Very few people actually know how much water goes into a car wash, a bath, a shower, a flushing toilet or even filling up your swimming pool. By monitoring water consumption, we are able to start managing water use and can become aware of the amount of water applied to certain everyday tasks.

Do you actually know how much water you use during a day or month, and what you use it for? The analogue water metering system only takes snapshots of water consumption. “Seeing is believing” they say, but with no real information at hand, we as humans fill the gaps without actually knowing the facts.

With 24-hour delayed live data monitoring of water consumption, water usage per facility or service becomes a reality, because we can see the numbers, as they happen. Now we act proactively on water leaks instead of reacting on the consequence of the leak (a continuous high water utility bill that usually only happens after 60 – 90 days).


Leaks are one of the biggest “consumers” of water.

Infrastructure upgrades only occur when there is a need in regards to bigger pipes or severe leakages, and until then leaks will occur. The question remains, how do we know there is a water leakage? The short answer to this is, it must impact the end-user on a financial level, before anything is done. Somehow our respect for one of the most valuable resources on earth has disappeared. Not necessarily based on monetary value, but based on the property that it is life giving, to everything on planet earth.

Water cannot be created by humans. The volume of water on earth is fixed. Water only changes state or condition, from ice to liquid or from fresh to salt water, to name a few. We need to drastically manage the clean water we have, not just as a country, but on a global scale. What do you do when you see a water leakage, even if it doesn’t have an impact on your wallet? Do you turn a blind eye?

Most water leakages start small and grow over time. These leaks are not visible, since they are located either under infrastructure or under natural ground. This is clean water, for which costs have already been incurred for treament, that goes to waste without anyone noticing.

What happens when you are not looking at your water meter, do you know? Let’s assume a scenario where a small leak in your water infrastructure occurs during the first half of the month. Your water utility readings are taken on the 17th of each month. Because of the timing of the leak, it will only show a small increase on the statement you will receive by the end of the month. The leak will thus continue until the next reading, which will be on the 17th of the next month. The statement for this reading will be issued by the end of that month.

Let’s assume you respond quickly after receiving the statement, that you know it is a water leak, know exactly where the leak is (this is very unlikely) and send a contractor to physically detect and repair this SMALL leak, the result will likely be:

  • 50 Days x 6240 litre per day = 312 000 litre at R27.10
  • Money wasted = R8 455.20
  • Water wasted = 312 000 litres of drinkable water = about 10 average households without water for a month = approximate 10 000 people without water for a day in South Africa’s rural areas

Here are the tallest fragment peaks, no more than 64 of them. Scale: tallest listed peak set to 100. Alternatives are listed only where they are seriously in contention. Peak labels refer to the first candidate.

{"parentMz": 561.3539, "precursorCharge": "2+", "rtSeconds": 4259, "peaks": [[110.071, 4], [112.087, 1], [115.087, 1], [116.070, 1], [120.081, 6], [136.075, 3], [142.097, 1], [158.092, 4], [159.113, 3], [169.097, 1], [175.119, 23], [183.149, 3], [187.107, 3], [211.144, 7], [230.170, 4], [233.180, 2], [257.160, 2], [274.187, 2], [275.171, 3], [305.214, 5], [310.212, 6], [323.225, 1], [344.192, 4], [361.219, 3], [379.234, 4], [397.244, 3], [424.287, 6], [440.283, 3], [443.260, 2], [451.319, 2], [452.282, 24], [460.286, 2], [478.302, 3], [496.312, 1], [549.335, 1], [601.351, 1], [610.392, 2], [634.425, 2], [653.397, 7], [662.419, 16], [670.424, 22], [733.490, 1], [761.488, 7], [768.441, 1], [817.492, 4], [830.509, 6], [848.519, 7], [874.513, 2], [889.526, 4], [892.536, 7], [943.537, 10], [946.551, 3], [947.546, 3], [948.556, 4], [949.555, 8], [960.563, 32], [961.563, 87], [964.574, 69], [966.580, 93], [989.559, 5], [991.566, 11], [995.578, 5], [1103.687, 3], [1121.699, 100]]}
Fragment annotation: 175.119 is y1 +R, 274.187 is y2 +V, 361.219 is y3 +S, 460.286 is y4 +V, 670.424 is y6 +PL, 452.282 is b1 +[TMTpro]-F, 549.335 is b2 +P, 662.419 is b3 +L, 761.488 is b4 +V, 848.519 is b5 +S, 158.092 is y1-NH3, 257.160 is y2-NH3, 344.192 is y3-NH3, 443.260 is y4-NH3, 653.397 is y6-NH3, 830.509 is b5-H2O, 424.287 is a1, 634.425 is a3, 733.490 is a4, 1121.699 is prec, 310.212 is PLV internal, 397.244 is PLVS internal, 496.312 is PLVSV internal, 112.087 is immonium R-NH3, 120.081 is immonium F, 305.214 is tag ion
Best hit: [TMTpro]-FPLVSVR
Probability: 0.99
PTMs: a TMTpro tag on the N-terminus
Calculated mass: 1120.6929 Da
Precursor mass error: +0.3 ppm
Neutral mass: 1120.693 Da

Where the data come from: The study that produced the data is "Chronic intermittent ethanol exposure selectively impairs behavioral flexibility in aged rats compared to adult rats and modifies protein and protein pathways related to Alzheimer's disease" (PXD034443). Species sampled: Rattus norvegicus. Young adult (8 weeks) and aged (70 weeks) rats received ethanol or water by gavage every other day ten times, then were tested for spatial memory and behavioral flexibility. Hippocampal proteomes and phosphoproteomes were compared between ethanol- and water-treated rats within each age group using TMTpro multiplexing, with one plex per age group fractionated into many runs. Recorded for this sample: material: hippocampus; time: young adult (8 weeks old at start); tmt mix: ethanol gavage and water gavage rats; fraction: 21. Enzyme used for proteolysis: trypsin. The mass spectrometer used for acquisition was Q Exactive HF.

Why monitor Consumption?


If you can measure it, you can manage it. Your water consumption can easily and quickly escalate out of control if not monitored continuously. With deteriorating infrastructure, a leak can easily run for more than 60 days before being picked up due to a high utilities bill. This problem is worsened when taking into account that estimate readings are taken on a regular basis, thus not picking up on increased consumption. With continuous water monitoring by means of electronic logging equipment, excessive consumption can be highlighted within 24 hours. The proposed monitoring system for the identified sites updates hourly, to ensure no inefficiencies are left unchecked.

Installing an electronic logger on your incoming water meter, will provide the following information:

  • Exact daily consumption
  • Minimum nightflow (MNF). This will indicate presence of any leaks
  • Flow profiles
  • Peak demand (important when designing specifications of backup system)
  • Burst pipes, running toilets, irrigation times and volumes
  • Automated alerts
  • Daily, weekly, monthly reports
  • Data stored for 4 years
  • No billing surprises


Logged data is made available every 24 hours at 05:00. This indicates the past water consumption for the facility. Data is kept for five years on the secure web based platform which is accessible via the Internet. The platform will also allow the client to set up reports that will be automatically sent out to pre-specified recipient via email. Data can also be exported from the platform for analysis when needed. The data can be used to crosscheck the council reported and billed consumption. Dates can be customised to show data for a specific time frame. The platform also displays data like the respective meter reading, the average per day for the time frame, the minimum and maximum daily consumption and the total consumption.

Across our client base, we have already saved more than 200 million litres of water, just by highlighting inefficiencies and leaks as they occur.


Leak detection and management is crucial for water conservation.